Difference between revisions of "LAW, RELIGION AND THE PROPHETIC METHOD OF SOCIAL CHANGE"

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We live in a world in which four fifths of its population live in frustration while the other fifth lives in fear. The United Nations, our world's "figleaf," does not hide the shame of humanity but rather scandalizes humanity's malaise. It is troubling that the League of Nations and the United Nations were born after two world wars. Humanity's unity should come as a natural birth and not as the result of a caesarian section, i.e., through violent global wars. This is reminiscent of the ages of epidemics. Then, because of ignorance about the causes behind these illnesses, plagues swept through communities, leaving millions of dead behind. Yet, after technology made it possible for us to see smaller forms of life and medicine brought us a better understanding of germs, communities became better equipped to halt disease and heal the sufferers. If a country now is devastated by an epidemic, we blame it on the lack of sufficient hygiene. So too, the wars that erupt here and there are caused by ignorance of the intellectual organisms that infect communities with hate and influence people to commit atrocities. In today's world, relying on science, we concern ourselves with preventing germ warfare while sheltering the intellectual viruses that destroy us: our intellectual foods are still polluted. We cannot afford to continue to be confused or ignorant about these invasive germs.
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In this article, I will shed some light on the root causes of the historical and religious violence that have afflicted humanity. Because one cannot understand religion or law without having a true understanding of humankind, I must first discuss the Islamic understanding of humanity, whose existence necessitates both the disciplines of law and religion. Two distinct, but intertwining, foundational perspectives govern the way in which Islam understands humans' relationship with their reality: a biological, psychological and historical perspective, which is available to human reason; and a religious perspective revealed in the Qur'an.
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Latest revision as of 17:17, 7 May 2009

We live in a world in which four fifths of its population live in frustration while the other fifth lives in fear. The United Nations, our world's "figleaf," does not hide the shame of humanity but rather scandalizes humanity's malaise. It is troubling that the League of Nations and the United Nations were born after two world wars. Humanity's unity should come as a natural birth and not as the result of a caesarian section, i.e., through violent global wars. This is reminiscent of the ages of epidemics. Then, because of ignorance about the causes behind these illnesses, plagues swept through communities, leaving millions of dead behind. Yet, after technology made it possible for us to see smaller forms of life and medicine brought us a better understanding of germs, communities became better equipped to halt disease and heal the sufferers. If a country now is devastated by an epidemic, we blame it on the lack of sufficient hygiene. So too, the wars that erupt here and there are caused by ignorance of the intellectual organisms that infect communities with hate and influence people to commit atrocities. In today's world, relying on science, we concern ourselves with preventing germ warfare while sheltering the intellectual viruses that destroy us: our intellectual foods are still polluted. We cannot afford to continue to be confused or ignorant about these invasive germs.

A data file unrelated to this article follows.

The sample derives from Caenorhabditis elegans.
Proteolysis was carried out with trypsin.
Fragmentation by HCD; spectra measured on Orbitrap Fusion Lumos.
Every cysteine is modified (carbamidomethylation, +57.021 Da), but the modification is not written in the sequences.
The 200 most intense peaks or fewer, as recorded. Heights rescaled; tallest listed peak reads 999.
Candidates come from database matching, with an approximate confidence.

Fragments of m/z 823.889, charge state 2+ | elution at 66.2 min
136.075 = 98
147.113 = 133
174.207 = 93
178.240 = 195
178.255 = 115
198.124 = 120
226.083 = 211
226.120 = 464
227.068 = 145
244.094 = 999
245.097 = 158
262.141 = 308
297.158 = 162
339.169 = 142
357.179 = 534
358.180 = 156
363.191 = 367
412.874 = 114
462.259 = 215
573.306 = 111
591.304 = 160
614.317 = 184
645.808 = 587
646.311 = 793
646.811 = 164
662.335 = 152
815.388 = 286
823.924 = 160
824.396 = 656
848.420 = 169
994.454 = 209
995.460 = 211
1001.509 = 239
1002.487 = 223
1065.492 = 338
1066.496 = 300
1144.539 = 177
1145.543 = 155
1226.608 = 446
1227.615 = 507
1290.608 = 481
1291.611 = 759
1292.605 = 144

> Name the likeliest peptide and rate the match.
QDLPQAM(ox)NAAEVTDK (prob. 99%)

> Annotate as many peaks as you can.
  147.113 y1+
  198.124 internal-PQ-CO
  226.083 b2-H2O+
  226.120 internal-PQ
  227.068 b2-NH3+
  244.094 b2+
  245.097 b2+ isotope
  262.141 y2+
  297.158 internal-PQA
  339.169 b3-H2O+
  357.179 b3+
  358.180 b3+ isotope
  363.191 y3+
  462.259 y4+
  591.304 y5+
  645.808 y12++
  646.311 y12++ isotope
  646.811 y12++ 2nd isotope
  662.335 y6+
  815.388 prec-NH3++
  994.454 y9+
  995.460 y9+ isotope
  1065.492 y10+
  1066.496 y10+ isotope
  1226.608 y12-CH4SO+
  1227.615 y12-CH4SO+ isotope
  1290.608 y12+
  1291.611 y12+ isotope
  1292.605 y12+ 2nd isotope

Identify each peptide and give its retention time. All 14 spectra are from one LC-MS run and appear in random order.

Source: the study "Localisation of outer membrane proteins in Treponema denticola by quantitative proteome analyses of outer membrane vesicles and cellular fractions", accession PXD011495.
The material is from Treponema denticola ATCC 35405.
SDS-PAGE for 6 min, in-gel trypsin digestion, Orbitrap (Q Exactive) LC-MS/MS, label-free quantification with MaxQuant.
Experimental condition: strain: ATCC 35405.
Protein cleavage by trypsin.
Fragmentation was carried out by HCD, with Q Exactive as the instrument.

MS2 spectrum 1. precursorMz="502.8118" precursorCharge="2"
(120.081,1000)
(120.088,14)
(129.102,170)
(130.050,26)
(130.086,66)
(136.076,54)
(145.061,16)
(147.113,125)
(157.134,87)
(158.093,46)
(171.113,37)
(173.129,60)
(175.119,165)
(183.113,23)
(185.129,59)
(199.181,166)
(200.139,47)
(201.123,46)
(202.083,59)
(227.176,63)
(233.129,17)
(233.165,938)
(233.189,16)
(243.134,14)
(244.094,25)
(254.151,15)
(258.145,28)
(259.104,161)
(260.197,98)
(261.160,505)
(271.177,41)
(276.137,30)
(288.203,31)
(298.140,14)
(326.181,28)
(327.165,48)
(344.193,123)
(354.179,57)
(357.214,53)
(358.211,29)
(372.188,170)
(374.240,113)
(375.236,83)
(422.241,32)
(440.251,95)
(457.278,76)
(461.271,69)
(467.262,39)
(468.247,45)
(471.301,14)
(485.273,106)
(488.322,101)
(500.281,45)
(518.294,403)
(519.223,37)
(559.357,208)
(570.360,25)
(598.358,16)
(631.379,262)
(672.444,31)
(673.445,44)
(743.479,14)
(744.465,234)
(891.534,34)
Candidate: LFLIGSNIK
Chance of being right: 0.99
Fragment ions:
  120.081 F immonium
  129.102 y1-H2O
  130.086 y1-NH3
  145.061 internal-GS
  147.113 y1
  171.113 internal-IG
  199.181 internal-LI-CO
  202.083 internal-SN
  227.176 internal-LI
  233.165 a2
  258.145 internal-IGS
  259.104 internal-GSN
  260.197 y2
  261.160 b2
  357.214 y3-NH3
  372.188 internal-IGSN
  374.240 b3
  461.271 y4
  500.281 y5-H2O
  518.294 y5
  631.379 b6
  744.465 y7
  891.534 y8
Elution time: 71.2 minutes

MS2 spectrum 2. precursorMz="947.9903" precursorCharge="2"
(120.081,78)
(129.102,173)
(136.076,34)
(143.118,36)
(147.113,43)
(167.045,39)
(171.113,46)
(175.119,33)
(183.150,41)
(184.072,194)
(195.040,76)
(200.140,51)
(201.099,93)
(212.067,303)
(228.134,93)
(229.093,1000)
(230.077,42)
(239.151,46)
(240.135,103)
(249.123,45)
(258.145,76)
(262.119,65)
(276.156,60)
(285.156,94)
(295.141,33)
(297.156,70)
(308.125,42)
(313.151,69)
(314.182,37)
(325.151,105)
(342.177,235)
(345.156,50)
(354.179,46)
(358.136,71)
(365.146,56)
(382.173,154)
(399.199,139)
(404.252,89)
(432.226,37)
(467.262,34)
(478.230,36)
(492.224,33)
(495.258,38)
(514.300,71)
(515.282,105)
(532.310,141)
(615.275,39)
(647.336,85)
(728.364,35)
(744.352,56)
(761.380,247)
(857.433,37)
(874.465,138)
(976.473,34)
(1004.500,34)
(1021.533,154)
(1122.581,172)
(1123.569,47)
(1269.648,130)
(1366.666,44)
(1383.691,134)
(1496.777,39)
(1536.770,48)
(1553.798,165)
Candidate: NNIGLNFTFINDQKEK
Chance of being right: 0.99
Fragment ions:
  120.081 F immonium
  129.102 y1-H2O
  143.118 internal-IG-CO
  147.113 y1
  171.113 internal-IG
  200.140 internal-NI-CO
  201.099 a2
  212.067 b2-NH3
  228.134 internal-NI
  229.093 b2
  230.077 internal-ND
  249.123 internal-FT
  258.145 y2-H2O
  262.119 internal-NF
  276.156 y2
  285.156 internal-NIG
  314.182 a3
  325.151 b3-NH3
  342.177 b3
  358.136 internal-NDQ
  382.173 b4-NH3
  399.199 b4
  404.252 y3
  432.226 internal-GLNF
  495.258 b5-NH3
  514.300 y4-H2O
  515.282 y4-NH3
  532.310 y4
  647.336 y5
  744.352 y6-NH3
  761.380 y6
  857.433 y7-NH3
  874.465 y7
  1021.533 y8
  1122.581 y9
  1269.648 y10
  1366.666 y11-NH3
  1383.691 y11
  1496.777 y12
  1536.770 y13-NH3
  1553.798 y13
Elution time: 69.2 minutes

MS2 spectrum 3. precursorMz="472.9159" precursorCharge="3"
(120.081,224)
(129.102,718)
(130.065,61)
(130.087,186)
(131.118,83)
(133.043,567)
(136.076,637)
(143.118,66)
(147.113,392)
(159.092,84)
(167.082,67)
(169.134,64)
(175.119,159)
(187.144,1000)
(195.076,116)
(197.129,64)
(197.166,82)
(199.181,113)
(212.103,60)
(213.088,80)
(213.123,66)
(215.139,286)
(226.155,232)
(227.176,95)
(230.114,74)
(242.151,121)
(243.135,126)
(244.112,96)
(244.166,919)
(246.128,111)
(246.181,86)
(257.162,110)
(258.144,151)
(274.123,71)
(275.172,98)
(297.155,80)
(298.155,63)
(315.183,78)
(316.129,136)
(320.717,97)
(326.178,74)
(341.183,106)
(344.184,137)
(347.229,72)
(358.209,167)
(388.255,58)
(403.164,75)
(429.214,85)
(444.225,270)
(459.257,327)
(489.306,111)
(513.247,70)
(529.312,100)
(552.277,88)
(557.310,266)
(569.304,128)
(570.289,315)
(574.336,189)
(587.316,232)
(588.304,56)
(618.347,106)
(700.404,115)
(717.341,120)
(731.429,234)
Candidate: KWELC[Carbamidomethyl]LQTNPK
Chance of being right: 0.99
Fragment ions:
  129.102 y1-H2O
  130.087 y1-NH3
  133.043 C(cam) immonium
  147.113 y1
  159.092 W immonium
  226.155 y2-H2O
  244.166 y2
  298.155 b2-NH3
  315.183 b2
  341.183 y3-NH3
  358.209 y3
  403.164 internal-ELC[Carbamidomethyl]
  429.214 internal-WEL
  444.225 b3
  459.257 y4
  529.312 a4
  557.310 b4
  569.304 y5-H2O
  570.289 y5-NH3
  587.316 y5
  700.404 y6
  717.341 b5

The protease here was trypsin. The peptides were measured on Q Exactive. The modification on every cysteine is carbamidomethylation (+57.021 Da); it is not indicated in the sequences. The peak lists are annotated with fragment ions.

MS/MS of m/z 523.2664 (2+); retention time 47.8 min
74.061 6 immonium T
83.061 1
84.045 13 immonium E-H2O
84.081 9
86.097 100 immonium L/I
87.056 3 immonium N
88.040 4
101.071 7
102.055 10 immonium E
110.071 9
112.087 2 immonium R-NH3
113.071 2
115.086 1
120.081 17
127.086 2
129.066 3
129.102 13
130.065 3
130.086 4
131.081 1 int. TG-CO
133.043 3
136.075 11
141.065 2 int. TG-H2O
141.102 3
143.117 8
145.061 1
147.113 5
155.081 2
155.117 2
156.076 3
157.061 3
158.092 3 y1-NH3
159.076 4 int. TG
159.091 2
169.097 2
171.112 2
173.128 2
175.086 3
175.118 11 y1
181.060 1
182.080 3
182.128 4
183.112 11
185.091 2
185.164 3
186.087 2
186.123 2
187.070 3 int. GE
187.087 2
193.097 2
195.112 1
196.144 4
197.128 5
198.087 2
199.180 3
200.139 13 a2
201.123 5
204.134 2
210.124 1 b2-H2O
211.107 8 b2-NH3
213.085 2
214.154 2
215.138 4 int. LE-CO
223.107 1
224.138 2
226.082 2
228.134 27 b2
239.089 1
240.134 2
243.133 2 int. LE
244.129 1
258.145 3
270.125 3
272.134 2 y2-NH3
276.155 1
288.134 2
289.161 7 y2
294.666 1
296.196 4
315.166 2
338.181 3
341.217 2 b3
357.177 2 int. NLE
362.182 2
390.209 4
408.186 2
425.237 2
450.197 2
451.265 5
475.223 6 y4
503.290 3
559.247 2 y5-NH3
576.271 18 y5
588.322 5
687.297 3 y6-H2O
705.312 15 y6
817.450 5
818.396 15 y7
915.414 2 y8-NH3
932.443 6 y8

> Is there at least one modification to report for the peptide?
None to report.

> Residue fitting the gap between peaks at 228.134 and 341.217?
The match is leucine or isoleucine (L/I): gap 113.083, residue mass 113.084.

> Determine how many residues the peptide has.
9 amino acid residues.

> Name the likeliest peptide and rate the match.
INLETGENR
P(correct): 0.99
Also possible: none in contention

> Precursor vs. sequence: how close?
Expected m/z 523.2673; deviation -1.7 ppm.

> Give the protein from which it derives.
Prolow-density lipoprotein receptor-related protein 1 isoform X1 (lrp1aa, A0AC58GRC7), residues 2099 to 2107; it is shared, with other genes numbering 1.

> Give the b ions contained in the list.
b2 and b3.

In this article, I will shed some light on the root causes of the historical and religious violence that have afflicted humanity. Because one cannot understand religion or law without having a true understanding of humankind, I must first discuss the Islamic understanding of humanity, whose existence necessitates both the disciplines of law and religion. Two distinct, but intertwining, foundational perspectives govern the way in which Islam understands humans' relationship with their reality: a biological, psychological and historical perspective, which is available to human reason; and a religious perspective revealed in the Qur'an.